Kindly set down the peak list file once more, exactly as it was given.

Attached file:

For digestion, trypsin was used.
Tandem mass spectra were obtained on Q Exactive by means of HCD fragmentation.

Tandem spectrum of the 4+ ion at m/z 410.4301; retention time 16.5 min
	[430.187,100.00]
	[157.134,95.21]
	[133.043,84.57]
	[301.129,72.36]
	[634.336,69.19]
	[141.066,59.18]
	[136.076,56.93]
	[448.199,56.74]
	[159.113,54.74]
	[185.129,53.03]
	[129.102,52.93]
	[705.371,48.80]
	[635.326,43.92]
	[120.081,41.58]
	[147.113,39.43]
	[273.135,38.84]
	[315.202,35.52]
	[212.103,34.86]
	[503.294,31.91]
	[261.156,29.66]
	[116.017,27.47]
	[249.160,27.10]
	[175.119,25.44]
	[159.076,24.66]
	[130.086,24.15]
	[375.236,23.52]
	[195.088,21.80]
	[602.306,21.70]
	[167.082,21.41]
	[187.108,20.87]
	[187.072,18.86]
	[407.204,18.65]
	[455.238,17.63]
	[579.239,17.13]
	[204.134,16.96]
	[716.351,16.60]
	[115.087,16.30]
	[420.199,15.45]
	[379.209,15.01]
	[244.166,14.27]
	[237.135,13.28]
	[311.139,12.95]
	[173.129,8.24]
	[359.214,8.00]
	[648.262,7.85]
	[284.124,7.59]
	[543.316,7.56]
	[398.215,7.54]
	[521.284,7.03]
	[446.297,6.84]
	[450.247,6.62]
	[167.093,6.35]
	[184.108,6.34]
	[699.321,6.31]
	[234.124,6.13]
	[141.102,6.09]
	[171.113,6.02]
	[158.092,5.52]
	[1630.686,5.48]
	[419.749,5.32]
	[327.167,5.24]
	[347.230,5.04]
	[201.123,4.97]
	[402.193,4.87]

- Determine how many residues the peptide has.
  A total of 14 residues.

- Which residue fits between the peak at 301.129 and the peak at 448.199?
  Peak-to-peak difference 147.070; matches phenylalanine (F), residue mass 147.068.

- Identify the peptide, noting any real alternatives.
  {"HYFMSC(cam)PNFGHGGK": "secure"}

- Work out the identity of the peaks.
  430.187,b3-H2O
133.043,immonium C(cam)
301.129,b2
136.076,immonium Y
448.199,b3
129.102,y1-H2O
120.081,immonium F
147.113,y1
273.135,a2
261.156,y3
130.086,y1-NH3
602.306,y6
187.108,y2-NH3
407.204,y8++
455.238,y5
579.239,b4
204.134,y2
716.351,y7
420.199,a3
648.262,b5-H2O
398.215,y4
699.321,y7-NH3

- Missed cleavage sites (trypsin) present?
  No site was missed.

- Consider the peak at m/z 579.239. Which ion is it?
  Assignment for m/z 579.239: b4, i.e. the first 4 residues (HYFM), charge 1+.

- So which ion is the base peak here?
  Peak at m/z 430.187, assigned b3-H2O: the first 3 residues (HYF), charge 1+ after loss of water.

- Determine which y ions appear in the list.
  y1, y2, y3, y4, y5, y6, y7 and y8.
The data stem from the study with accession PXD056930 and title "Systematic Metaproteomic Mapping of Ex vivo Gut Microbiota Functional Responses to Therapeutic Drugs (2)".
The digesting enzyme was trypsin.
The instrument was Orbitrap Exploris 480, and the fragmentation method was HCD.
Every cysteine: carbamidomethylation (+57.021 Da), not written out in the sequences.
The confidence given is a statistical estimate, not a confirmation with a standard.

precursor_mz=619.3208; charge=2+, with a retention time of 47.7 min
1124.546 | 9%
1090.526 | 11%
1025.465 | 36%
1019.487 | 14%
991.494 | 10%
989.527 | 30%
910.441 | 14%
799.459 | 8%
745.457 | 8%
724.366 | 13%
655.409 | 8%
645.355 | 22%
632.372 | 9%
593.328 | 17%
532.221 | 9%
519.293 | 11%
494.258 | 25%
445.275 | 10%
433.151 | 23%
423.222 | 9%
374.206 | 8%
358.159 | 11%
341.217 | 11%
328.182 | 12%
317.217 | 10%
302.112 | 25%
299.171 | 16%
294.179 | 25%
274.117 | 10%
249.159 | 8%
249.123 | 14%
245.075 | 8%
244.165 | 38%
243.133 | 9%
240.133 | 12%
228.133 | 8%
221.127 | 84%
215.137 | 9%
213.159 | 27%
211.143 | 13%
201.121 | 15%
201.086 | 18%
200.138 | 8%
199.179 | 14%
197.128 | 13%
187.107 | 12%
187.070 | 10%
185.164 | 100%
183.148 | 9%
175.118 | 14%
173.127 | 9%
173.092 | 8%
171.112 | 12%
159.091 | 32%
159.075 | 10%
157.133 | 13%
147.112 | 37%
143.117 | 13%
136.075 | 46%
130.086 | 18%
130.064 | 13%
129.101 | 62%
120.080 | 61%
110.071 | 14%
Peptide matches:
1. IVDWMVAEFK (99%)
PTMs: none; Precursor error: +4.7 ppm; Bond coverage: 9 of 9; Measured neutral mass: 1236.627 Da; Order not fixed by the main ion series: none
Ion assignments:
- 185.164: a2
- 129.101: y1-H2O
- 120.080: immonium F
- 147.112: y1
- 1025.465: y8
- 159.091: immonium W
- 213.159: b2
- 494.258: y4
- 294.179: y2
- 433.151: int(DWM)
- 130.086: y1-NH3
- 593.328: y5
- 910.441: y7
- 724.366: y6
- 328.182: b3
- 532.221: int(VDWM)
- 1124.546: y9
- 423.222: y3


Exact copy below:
For digestion, trypsin was used.
Tandem mass spectra were obtained on Q Exactive by means of HCD fragmentation.

Tandem spectrum of the 4+ ion at m/z 410.4301; retention time 16.5 min
	[430.187,100.00]
	[157.134,95.21]
	[133.043,84.57]
	[301.129,72.36]
	[634.336,69.19]
	[141.066,59.18]
	[136.076,56.93]
	[448.199,56.74]
	[159.113,54.74]
	[185.129,53.03]
	[129.102,52.93]
	[705.371,48.80]
	[635.326,43.92]
	[120.081,41.58]
	[147.113,39.43]
	[273.135,38.84]
	[315.202,35.52]
	[212.103,34.86]
	[503.294,31.91]
	[261.156,29.66]
	[116.017,27.47]
	[249.160,27.10]
	[175.119,25.44]
	[159.076,24.66]
	[130.086,24.15]
	[375.236,23.52]
	[195.088,21.80]
	[602.306,21.70]
	[167.082,21.41]
	[187.108,20.87]
	[187.072,18.86]
	[407.204,18.65]
	[455.238,17.63]
	[579.239,17.13]
	[204.134,16.96]
	[716.351,16.60]
	[115.087,16.30]
	[420.199,15.45]
	[379.209,15.01]
	[244.166,14.27]
	[237.135,13.28]
	[311.139,12.95]
	[173.129,8.24]
	[359.214,8.00]
	[648.262,7.85]
	[284.124,7.59]
	[543.316,7.56]
	[398.215,7.54]
	[521.284,7.03]
	[446.297,6.84]
	[450.247,6.62]
	[167.093,6.35]
	[184.108,6.34]
	[699.321,6.31]
	[234.124,6.13]
	[141.102,6.09]
	[171.113,6.02]
	[158.092,5.52]
	[1630.686,5.48]
	[419.749,5.32]
	[327.167,5.24]
	[347.230,5.04]
	[201.123,4.97]
	[402.193,4.87]

- Determine how many residues the peptide has.
  A total of 14 residues.

- Which residue fits between the peak at 301.129 and the peak at 448.199?
  Peak-to-peak difference 147.070; matches phenylalanine (F), residue mass 147.068.

- Identify the peptide, noting any real alternatives.
  {"HYFMSC(cam)PNFGHGGK": "secure"}

- Work out the identity of the peaks.
  430.187,b3-H2O
133.043,immonium C(cam)
301.129,b2
136.076,immonium Y
448.199,b3
129.102,y1-H2O
120.081,immonium F
147.113,y1
273.135,a2
261.156,y3
130.086,y1-NH3
602.306,y6
187.108,y2-NH3
407.204,y8++
455.238,y5
579.239,b4
204.134,y2
716.351,y7
420.199,a3
648.262,b5-H2O
398.215,y4
699.321,y7-NH3

- Missed cleavage sites (trypsin) present?
  No site was missed.

- Consider the peak at m/z 579.239. Which ion is it?
  Assignment for m/z 579.239: b4, i.e. the first 4 residues (HYFM), charge 1+.

- So which ion is the base peak here?
  Peak at m/z 430.187, assigned b3-H2O: the first 3 residues (HYF), charge 1+ after loss of water.

- Determine which y ions appear in the list.
  y1, y2, y3, y4, y5, y6, y7 and y8.
The data stem from the study with accession PXD056930 and title "Systematic Metaproteomic Mapping of Ex vivo Gut Microbiota Functional Responses to Therapeutic Drugs (2)".
The digesting enzyme was trypsin.
The instrument was Orbitrap Exploris 480, and the fragmentation method was HCD.
Every cysteine: carbamidomethylation (+57.021 Da), not written out in the sequences.
The confidence given is a statistical estimate, not a confirmation with a standard.

precursor_mz=619.3208; charge=2+, with a retention time of 47.7 min
1124.546 | 9%
1090.526 | 11%
1025.465 | 36%
1019.487 | 14%
991.494 | 10%
989.527 | 30%
910.441 | 14%
799.459 | 8%
745.457 | 8%
724.366 | 13%
655.409 | 8%
645.355 | 22%
632.372 | 9%
593.328 | 17%
532.221 | 9%
519.293 | 11%
494.258 | 25%
445.275 | 10%
433.151 | 23%
423.222 | 9%
374.206 | 8%
358.159 | 11%
341.217 | 11%
328.182 | 12%
317.217 | 10%
302.112 | 25%
299.171 | 16%
294.179 | 25%
274.117 | 10%
249.159 | 8%
249.123 | 14%
245.075 | 8%
244.165 | 38%
243.133 | 9%
240.133 | 12%
228.133 | 8%
221.127 | 84%
215.137 | 9%
213.159 | 27%
211.143 | 13%
201.121 | 15%
201.086 | 18%
200.138 | 8%
199.179 | 14%
197.128 | 13%
187.107 | 12%
187.070 | 10%
185.164 | 100%
183.148 | 9%
175.118 | 14%
173.127 | 9%
173.092 | 8%
171.112 | 12%
159.091 | 32%
159.075 | 10%
157.133 | 13%
147.112 | 37%
143.117 | 13%
136.075 | 46%
130.086 | 18%
130.064 | 13%
129.101 | 62%
120.080 | 61%
110.071 | 14%
Peptide matches:
1. IVDWMVAEFK (99%)
PTMs: none; Precursor error: +4.7 ppm; Bond coverage: 9 of 9; Measured neutral mass: 1236.627 Da; Order not fixed by the main ion series: none
Ion assignments:
- 185.164: a2
- 129.101: y1-H2O
- 120.080: immonium F
- 147.112: y1
- 1025.465: y8
- 159.091: immonium W
- 213.159: b2
- 494.258: y4
- 294.179: y2
- 433.151: int(DWM)
- 130.086: y1-NH3
- 593.328: y5
- 910.441: y7
- 724.366: y6
- 328.182: b3
- 532.221: int(VDWM)
- 1124.546: y9
- 423.222: y3